A Docker image can only be deleted if it is not being used by any Docker containers. Therefore, in order to delete a Docker image, all of the Docker containers using that image must also be deleted.

In this lesson, we’ll explore several methods for removing Docker containers.

The Purpose of Docker Container Removal

A Docker container reaches the exited state once its execution is finished. These containers occupy the machine’s disk space even though they don’t use any CPU or memory. Additionally, halted containers are not immediately deleted until we run the Docker container with the --rm parameter.

As a result, as more containers are put into the exited state, the total amount of disk space they use grows. This could prevent us from starting new containers or cause the Docker daemon to become unresponsive.

It is advised to either run the Docker containers with the --rm flag or manually remove the Docker containers regularly to prevent such situations.

Now let’s look at removing Docker containers.

We’ll start a non-interactive Almalinux Docker container first. When we run the container this way, it will immediately cease.

docker run -d --name mycontainer almalinux

For Ubuntu, you can use:

docker run -d --name mycontainer ubuntu

Let’s now use the docker rm command to delete the Docker container, mycontainer:

docker rm mycontainer

When using the docker rm command to delete a Docker container, you can also use the Docker container ID for the Docker container name:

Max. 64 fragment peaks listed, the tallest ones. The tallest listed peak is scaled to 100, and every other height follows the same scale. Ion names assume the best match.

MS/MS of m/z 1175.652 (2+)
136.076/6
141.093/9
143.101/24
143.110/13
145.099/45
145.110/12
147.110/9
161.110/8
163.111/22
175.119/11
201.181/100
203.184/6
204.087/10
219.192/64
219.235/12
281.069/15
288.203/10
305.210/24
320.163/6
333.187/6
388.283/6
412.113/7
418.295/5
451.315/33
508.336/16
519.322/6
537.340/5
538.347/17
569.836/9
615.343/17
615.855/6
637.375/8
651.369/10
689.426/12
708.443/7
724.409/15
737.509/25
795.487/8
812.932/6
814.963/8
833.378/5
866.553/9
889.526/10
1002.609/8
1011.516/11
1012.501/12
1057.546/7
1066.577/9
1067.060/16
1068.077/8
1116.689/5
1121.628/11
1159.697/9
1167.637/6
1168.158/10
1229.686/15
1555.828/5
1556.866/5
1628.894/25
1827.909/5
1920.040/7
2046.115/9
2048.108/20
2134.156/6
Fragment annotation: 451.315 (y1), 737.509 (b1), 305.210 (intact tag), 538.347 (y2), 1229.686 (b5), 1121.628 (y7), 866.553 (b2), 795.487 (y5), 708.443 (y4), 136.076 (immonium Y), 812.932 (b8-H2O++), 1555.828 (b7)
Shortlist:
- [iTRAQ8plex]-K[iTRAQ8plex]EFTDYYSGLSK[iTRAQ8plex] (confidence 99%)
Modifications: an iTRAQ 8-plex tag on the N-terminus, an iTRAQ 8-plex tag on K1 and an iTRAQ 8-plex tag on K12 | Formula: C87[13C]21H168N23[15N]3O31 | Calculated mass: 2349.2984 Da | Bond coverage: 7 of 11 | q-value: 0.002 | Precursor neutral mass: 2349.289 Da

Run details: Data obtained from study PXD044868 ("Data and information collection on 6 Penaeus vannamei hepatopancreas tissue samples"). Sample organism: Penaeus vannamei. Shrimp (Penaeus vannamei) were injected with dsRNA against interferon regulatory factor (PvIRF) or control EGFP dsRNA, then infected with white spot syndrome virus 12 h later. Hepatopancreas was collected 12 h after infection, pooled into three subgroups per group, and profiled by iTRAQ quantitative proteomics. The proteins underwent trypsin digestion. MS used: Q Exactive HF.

docker rm <container_id>

Eliminate Several Docker Containers

Using the docker rm command, we can also get rid of numerous Docker containers. The docker rm command eliminates every container listed in a space-separated list of its name or ID:

docker rm <container_id1> <container_id2> <container_id3>

Three Docker containers were present in the previous example but were eliminated with the docker rm command.

Any Docker command can be used in conjunction with the Docker container name and ID. You’ll see that for mycontainer1 and mycontainer3, we used the Docker container ID, while for mycontainer2, we used the container name.

Delete Each and Every Docker Container

Imagine a situation where there are too many halted Docker containers on the machine and we want to get rid of them all. Of course, we can employ the aforementioned strategy and supply the docker rm command with the IDs of all the containers. The following command, however, is simpler and more optimized for removing all Docker containers:

docker rm $(docker ps -a -q)

Remove a Running Docker Container Forcibly

All of the commands we covered in the aforementioned examples only function when the Docker container is halted. Without first halting it, we can attempt to delete a running container and receive the following error message:

Error response from daemon: You cannot remove a running container

Using the docker stop command to stop a running Docker container and the docker rm command to delete it are two methods for doing so.

Another approach is to use the -f option to remove such containers forcibly:

docker rm -f <container_id>

A single Docker container, a group of Docker containers, or all of the Docker containers can be deleted with the -f option.


In this tutorial, we learned why it’s important to get rid of Docker containers. First, we discovered how to take a container off of a Linux computer. Additionally, we used the docker rm and docker prune commands to bulk remove the Docker containers.

Last but not least, we considered how to eject forcibly running Docker containers. Regularly removing unused containers is a good practice to optimize disk space and ensure the smooth operation of your Docker environment, regardless of whether you’re using Almalinux or Ubuntu.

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